Table 2. Some main characteristics of fermented camel milk from different countries.
Table 2. Some main characteristics of fermented camel milk from different countries.
ProductReferencesTVMLABYMColi.pH
In log10 CFU/mL
SuusacLore et al. [109]9.036.77 2.051.006.0–4.25
Jans et al. [110]ND7.2–8.5NDND4.9
GarrisHassan et al. [35]NDNDNDND6.2–3.8
Adelgadir et al. [111]7.11–8.367.34–8.666.05–7.79ND3.79–4.32
ShubatRahman et al. [98]ND6.8–7.64.3–4.7NDND
TVM: total viable microorganisms; LAB: lactic bacteria; YM: yeasts and molds; Coli: coliforms; CFU: colony-forming units; ND: not determined.
Table 3. Possible improvements to obtain camel milk powder with high quality.
Table 3. Possible improvements to obtain camel milk powder with high quality.
ProcessActivityParticularitiesComments
Raw camel milk (raw material)Limit the number of suppliers or implement collecting centers with quality controlLow bacterial load (ideally <100 CFU/mL coliforms) Titratable acidity <16° DornicWithout respect for hygiene, the milk may clot during powder processing and cause harmful fouling of the equipment
Concentration to remove some of the water (on average, there is 88% water in camel milk)Remove at least 30% of the water using the principle of a “pressure cooker”, which is less expensive in terms of energy, saving atomization time and improving the quality of the final productIf hygienic standards are insufficient, risk of clottingClotted products are difficult to reuse, not only for the reconstruction of liquid milk, but also for the transformation into other products (cheese, yoghurt, fermented milk)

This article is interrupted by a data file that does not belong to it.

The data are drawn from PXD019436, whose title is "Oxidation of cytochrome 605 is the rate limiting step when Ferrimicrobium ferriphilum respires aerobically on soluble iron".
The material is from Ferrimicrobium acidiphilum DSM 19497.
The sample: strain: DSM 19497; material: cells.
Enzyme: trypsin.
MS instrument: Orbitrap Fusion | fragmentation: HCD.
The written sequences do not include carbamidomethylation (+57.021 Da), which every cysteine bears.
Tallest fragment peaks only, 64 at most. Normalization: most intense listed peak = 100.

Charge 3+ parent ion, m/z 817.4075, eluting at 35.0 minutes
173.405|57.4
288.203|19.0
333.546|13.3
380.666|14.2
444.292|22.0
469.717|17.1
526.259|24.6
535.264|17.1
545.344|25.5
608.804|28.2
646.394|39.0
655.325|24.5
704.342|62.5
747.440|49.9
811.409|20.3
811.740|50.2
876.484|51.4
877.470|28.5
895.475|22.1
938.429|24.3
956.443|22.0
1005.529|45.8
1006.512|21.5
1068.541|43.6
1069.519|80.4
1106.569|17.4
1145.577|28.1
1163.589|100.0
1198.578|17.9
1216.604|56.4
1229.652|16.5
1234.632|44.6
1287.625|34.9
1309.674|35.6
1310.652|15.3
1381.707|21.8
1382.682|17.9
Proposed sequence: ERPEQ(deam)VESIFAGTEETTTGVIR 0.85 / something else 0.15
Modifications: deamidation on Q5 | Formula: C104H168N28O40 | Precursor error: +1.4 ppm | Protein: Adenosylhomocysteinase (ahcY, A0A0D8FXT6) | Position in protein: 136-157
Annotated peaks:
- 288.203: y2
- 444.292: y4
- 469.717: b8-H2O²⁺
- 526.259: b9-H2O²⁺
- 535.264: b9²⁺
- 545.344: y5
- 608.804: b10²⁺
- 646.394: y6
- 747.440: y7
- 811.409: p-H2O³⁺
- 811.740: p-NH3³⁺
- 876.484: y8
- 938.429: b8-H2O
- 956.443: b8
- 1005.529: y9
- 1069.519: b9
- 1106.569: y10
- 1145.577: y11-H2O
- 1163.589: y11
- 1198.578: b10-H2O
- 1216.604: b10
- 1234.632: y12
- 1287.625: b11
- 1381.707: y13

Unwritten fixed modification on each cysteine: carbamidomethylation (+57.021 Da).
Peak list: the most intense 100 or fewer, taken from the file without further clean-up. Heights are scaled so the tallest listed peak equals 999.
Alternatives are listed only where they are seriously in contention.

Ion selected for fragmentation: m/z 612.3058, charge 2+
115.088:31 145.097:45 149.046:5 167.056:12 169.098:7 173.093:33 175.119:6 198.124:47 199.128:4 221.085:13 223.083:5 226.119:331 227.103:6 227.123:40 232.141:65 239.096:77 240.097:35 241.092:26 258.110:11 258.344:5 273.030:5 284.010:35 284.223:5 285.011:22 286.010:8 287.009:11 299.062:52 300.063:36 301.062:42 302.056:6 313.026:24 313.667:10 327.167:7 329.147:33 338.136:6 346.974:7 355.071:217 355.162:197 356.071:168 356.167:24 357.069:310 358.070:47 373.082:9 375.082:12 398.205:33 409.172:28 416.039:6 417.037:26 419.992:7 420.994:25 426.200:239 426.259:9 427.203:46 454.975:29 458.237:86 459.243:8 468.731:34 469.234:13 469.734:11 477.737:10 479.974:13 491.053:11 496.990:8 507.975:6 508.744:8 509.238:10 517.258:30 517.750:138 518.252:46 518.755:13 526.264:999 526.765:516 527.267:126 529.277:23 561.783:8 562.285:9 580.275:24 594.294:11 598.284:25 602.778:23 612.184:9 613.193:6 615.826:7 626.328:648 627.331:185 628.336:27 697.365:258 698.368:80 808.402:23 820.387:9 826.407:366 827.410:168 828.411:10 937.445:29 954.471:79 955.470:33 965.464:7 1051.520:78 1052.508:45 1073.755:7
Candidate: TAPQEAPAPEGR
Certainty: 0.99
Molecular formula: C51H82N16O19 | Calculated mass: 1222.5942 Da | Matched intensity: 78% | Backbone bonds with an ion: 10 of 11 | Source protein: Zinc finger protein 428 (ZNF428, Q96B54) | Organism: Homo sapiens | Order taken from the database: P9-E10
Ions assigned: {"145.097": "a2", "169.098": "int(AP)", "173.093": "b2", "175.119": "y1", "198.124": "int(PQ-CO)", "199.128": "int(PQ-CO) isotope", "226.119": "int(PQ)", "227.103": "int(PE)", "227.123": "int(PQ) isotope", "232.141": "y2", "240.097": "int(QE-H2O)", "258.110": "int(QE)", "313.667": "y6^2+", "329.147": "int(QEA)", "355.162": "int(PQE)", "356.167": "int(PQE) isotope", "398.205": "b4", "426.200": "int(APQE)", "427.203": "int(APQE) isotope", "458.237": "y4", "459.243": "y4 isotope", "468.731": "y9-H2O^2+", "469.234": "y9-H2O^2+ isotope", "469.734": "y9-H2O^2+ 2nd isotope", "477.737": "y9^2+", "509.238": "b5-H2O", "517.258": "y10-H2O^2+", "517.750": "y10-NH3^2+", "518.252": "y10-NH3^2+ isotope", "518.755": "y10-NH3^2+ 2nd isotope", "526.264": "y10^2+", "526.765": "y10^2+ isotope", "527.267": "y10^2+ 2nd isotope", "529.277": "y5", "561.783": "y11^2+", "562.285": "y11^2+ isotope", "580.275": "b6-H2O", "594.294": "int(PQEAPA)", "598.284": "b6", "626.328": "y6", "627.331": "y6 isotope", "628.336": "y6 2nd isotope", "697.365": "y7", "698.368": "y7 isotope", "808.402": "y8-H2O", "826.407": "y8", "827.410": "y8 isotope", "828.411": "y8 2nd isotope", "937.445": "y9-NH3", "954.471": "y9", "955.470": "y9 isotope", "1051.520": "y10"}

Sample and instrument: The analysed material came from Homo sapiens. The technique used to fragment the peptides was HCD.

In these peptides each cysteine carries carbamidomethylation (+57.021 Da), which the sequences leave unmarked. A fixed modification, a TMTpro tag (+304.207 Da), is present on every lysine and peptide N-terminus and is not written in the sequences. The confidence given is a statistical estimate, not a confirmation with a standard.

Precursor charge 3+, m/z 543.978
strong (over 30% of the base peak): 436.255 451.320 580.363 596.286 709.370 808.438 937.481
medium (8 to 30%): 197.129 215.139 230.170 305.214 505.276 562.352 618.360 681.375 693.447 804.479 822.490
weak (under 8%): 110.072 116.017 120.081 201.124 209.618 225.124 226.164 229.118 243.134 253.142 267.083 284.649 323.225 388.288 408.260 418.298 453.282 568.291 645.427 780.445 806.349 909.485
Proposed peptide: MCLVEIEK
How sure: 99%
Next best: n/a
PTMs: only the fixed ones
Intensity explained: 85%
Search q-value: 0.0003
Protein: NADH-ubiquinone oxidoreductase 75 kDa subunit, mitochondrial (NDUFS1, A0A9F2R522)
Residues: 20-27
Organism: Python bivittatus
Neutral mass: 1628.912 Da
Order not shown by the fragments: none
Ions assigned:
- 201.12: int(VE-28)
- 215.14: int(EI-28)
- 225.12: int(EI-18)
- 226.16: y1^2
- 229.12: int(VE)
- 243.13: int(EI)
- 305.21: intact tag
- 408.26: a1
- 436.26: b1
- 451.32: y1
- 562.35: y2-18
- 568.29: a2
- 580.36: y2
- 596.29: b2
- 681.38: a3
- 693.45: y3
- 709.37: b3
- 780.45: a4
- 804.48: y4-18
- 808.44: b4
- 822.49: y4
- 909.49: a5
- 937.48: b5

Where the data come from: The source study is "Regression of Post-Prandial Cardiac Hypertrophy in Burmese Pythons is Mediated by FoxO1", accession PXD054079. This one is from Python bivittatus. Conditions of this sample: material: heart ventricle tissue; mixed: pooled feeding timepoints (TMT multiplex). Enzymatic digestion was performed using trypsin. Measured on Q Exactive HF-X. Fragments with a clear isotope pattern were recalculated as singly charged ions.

Homogenization to better emulsifyMake smaller fat and casein micelles to obtain a good-quality emulsionOptional for better powder quality, a stabilizer can be added to the emulsion (caseinates), and lactose can possibly be removed to obtain an optimal 1:1 ratio of caseinates/lactoseThis noncompulsory phase would result in a powder of better physical quality (solubility, fluidity, and low hygroscopic capacity) and stability over a longer period (preservation time)
Spray-dryingOptimize temperature (inlet/outlet), atomization pressure, and input flow to minimize energy costs and preserve the nutritional properties of camel milkIf hygienic standards are insufficient, the risk of appearance of poorly dried agglomerates will impact the commercial quality of the productData are available from suppliers
Packaging of camel milk powderTo preserve the quality of the finished product, it is advisable to use automated baggingWorking in a sterile atmosphere under strictly controlled humidityThis is an important step because any anomaly can involve all the previous steps (critical point in a Hazard Analysis Critical Control Point (HACCP) approach) Access to this part of the chain should be limited